My friends over at AMERICAblog ran a series delineating the many ways John Kasich’s record doesn’t match up with the moderate image he has tried to project throughout the Republican presidential primary. As a born-and-bred Ohioan, I hopped on the chance to contribute. You can check out an except below, and head on over to AMERICAblog to read it, and the whole series, in full.
What’s happening regarding abortion access and women’s health issues in my hometown of Toledo is even more baffling when compared to the existing regulations in my current place of residence, Ankara, the capital city of Turkey. Ankara has a population of roughly 4.6 million, whereas the population of the state of Ohio is about 18 million. In the entire state of Ohio there are currently 9 abortion providers. In the city of Ankara alone, there are 129. By a simple per-capita measure, that makes it 56 times more difficult to find an abortion clinic in Ohio than it is in Ankara.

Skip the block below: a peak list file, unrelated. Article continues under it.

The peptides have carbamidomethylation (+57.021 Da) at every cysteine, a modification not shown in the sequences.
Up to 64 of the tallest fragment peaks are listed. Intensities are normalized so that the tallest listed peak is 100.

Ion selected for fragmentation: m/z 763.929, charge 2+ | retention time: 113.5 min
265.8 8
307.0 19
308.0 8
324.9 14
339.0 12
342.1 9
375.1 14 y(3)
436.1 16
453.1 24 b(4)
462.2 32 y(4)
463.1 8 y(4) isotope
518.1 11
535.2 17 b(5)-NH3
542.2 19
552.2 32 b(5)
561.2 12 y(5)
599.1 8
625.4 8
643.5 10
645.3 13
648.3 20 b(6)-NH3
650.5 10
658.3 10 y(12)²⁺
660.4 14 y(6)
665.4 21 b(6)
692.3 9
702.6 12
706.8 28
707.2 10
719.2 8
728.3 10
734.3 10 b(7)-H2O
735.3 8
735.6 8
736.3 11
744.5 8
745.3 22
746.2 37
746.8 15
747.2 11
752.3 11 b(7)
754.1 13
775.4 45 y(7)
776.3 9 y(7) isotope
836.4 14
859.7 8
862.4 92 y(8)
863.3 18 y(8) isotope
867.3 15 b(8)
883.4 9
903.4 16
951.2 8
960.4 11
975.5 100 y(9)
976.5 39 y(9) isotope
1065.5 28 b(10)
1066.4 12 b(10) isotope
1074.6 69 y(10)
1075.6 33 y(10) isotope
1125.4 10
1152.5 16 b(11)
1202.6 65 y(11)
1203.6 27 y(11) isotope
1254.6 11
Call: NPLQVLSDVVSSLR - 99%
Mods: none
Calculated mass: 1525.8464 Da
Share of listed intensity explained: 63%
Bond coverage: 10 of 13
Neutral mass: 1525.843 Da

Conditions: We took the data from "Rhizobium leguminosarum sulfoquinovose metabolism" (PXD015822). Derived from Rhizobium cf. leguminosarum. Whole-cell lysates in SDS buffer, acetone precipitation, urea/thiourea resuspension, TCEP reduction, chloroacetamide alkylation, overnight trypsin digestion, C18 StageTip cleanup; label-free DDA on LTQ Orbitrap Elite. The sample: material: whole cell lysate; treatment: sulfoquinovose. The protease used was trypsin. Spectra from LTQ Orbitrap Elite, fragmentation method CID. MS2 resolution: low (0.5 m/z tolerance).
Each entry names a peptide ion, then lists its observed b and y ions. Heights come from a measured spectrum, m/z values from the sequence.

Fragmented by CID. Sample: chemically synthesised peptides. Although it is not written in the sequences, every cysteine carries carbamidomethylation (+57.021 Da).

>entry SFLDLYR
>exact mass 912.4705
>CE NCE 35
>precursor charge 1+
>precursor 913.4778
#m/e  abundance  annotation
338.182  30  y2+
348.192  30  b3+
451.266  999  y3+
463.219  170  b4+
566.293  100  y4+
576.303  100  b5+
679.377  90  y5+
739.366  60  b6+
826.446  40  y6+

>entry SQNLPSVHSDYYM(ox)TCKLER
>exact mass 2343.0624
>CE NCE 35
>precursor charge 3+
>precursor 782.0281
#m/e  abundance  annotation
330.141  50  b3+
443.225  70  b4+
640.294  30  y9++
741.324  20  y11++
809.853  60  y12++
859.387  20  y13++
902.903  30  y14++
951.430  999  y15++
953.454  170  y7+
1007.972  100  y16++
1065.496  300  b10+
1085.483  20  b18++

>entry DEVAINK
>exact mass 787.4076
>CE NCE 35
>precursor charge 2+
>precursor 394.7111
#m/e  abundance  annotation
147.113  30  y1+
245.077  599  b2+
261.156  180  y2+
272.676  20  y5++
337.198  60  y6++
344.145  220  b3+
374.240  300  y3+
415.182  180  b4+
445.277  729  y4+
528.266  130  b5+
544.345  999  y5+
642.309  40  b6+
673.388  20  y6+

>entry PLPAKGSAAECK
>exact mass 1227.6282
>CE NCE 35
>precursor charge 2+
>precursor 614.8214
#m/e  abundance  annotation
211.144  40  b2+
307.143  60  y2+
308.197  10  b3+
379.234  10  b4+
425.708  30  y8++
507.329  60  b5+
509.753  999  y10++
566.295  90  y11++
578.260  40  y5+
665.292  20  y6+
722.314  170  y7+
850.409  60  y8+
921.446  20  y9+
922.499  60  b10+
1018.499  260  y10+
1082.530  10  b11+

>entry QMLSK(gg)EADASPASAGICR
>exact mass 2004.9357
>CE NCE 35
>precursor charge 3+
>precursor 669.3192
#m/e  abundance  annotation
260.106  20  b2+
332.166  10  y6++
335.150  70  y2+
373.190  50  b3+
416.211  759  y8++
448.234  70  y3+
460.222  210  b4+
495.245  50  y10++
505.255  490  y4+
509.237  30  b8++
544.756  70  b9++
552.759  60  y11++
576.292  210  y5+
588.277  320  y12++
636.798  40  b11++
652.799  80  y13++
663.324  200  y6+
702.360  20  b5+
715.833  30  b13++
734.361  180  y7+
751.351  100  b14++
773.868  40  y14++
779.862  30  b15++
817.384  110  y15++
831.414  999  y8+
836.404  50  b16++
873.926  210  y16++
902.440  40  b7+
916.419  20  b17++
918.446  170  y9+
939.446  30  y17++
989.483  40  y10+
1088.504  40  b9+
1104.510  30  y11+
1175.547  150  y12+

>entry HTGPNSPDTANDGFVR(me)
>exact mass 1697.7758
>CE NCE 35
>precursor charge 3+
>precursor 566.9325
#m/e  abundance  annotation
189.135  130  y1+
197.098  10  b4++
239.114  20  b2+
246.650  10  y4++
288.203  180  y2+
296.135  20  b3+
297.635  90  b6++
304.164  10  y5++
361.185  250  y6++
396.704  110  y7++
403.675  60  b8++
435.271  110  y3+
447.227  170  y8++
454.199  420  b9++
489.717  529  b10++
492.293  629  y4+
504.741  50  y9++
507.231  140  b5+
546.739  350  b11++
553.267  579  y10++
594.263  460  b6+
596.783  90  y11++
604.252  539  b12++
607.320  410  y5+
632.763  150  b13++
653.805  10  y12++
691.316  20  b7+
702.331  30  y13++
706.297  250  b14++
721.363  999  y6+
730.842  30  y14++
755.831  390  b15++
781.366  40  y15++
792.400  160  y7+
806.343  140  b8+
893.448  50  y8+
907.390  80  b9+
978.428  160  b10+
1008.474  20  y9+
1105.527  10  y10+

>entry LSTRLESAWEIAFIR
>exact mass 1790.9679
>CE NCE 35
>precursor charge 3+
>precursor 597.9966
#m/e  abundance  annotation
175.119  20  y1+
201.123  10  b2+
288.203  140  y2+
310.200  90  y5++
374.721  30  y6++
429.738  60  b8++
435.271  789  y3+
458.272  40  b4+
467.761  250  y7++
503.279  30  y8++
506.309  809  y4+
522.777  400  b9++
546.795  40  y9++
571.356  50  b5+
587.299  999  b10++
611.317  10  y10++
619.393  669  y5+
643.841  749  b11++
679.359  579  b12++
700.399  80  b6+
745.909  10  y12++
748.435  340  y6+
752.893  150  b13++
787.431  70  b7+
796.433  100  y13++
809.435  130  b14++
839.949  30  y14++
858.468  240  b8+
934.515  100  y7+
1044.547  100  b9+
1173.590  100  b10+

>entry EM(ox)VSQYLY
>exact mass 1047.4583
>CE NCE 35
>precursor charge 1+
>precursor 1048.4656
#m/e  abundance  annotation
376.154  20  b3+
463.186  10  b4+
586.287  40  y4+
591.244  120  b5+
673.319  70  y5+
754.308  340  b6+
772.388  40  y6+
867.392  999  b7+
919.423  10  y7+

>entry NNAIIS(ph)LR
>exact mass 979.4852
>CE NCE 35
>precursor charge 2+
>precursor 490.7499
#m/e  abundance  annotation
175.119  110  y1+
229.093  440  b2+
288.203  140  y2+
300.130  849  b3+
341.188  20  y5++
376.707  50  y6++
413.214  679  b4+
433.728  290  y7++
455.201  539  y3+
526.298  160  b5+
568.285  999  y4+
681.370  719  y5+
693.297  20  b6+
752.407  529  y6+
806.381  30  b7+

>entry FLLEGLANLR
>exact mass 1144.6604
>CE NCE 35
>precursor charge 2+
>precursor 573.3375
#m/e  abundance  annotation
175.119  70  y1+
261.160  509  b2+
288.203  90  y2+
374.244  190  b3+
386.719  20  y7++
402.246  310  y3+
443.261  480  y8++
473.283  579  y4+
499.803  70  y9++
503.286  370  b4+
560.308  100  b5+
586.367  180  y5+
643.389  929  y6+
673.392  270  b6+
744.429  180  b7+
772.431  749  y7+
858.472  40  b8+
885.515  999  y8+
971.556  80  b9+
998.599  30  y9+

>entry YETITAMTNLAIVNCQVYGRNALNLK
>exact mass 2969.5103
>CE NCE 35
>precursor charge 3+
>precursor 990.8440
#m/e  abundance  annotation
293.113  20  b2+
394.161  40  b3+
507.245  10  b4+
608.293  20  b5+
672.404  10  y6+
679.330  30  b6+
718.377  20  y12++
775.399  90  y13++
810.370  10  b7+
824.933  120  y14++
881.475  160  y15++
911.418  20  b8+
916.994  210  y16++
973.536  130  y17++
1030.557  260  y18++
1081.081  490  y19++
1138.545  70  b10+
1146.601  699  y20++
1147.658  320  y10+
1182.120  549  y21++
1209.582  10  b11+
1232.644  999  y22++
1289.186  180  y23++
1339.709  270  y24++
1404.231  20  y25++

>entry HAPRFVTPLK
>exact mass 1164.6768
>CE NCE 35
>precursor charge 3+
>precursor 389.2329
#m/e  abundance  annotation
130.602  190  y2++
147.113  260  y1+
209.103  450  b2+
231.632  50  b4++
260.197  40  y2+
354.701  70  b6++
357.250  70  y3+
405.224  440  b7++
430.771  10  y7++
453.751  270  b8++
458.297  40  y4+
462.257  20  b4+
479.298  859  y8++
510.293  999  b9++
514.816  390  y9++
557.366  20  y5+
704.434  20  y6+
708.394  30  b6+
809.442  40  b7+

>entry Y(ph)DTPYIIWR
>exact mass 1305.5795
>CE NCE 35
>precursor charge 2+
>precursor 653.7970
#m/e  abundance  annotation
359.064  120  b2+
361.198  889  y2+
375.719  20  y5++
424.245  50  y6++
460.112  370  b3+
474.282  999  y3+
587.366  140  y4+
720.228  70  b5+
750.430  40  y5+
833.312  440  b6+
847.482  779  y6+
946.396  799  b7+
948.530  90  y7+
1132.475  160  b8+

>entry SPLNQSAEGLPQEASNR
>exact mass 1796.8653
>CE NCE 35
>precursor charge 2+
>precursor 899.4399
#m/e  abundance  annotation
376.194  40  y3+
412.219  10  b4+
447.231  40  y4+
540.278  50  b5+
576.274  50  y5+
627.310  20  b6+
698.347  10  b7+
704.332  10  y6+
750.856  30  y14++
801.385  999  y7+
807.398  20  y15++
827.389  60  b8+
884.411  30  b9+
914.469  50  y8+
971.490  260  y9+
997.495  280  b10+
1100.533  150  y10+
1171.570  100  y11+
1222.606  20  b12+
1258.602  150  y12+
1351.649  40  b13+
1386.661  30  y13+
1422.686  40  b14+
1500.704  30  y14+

As a native Ohioan who faces constant questioning about my experience as a non-Muslim American woman living here in Turkey, I cite this statistic not only because it’s a useful example to counter the assumptions the average American has about women and the Middle East, but also because it is a telling example of just how regressive policies affecting women are under John Kasich, and in the United States more generally. To be clear, Turkey’s regulations regarding abortion access are far from perfect, but it is telling that in a country notorious for its conservative leadership, abortion access remains far more attainable for the average woman here than in the state of Ohio under John Kasich.